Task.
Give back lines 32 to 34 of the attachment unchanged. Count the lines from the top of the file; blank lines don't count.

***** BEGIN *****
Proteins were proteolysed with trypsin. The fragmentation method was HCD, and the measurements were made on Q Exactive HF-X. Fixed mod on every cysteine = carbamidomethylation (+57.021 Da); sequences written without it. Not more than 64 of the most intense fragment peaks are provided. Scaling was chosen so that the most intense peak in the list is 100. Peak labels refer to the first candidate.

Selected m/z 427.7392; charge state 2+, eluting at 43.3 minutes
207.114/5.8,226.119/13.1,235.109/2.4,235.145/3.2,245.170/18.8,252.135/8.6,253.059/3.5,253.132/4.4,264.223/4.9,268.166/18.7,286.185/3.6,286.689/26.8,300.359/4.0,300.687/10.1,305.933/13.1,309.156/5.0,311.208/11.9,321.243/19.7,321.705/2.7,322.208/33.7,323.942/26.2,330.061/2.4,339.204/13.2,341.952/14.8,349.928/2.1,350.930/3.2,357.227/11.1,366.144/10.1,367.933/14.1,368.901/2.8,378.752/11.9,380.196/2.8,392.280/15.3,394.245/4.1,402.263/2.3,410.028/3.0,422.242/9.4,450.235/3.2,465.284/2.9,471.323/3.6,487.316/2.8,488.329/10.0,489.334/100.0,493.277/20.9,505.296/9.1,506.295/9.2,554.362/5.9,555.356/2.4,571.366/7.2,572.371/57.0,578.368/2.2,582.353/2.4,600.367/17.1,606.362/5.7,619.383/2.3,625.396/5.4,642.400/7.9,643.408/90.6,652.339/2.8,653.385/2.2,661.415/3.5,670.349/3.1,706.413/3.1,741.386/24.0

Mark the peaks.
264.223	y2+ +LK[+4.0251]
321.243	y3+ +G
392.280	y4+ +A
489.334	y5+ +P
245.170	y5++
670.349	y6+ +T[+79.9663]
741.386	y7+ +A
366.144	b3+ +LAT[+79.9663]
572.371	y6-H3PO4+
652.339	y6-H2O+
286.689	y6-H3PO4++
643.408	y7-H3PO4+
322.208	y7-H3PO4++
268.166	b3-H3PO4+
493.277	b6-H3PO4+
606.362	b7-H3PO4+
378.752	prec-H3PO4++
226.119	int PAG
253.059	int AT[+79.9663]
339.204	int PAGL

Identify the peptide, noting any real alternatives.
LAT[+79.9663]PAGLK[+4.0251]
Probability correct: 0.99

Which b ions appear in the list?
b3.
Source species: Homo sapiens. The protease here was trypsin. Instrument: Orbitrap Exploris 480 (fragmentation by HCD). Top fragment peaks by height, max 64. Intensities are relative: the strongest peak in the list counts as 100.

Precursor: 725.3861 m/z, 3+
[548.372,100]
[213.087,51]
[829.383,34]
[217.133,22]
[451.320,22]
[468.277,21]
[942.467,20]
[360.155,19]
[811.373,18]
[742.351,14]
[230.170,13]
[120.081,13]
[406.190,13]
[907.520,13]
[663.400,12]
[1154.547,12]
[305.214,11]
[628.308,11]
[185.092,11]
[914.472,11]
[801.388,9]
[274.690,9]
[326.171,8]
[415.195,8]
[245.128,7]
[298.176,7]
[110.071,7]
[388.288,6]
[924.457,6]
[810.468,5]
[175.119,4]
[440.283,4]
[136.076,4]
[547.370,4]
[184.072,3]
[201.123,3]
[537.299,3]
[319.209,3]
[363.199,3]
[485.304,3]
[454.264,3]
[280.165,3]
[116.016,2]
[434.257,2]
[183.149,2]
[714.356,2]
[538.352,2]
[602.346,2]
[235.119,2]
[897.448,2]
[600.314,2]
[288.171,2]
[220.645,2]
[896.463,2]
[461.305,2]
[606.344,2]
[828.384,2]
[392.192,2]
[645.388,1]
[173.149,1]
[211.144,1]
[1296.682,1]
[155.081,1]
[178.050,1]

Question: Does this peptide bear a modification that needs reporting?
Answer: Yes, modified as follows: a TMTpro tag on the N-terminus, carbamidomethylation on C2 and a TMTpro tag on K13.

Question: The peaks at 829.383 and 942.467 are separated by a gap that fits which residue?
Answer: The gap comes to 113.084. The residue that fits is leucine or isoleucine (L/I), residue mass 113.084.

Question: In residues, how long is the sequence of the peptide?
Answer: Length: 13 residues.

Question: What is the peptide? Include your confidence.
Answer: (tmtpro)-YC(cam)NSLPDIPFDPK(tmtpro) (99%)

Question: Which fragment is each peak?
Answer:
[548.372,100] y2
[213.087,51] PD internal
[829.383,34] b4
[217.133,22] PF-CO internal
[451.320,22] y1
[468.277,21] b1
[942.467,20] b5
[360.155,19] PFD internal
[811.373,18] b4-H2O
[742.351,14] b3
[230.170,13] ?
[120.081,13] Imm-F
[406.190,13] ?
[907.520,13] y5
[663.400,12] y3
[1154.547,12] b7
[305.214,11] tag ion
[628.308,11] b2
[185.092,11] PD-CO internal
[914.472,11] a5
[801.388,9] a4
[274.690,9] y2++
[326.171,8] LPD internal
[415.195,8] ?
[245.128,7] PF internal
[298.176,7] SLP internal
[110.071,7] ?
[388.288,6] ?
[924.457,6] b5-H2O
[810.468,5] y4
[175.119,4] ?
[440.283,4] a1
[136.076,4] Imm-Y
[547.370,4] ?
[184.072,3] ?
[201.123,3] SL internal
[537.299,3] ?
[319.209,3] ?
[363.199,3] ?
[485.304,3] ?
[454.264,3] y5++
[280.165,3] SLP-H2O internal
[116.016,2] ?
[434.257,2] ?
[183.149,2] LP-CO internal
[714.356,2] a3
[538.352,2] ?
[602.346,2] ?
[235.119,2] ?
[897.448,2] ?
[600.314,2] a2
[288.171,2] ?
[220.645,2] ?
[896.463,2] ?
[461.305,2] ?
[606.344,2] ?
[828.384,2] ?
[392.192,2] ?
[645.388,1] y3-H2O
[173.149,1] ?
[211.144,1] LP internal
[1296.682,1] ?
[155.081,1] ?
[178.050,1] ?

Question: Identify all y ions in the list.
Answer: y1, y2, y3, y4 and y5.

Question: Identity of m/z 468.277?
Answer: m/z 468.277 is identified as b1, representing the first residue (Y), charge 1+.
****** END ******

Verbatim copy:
[548.372,100]
[213.087,51]
[829.383,34]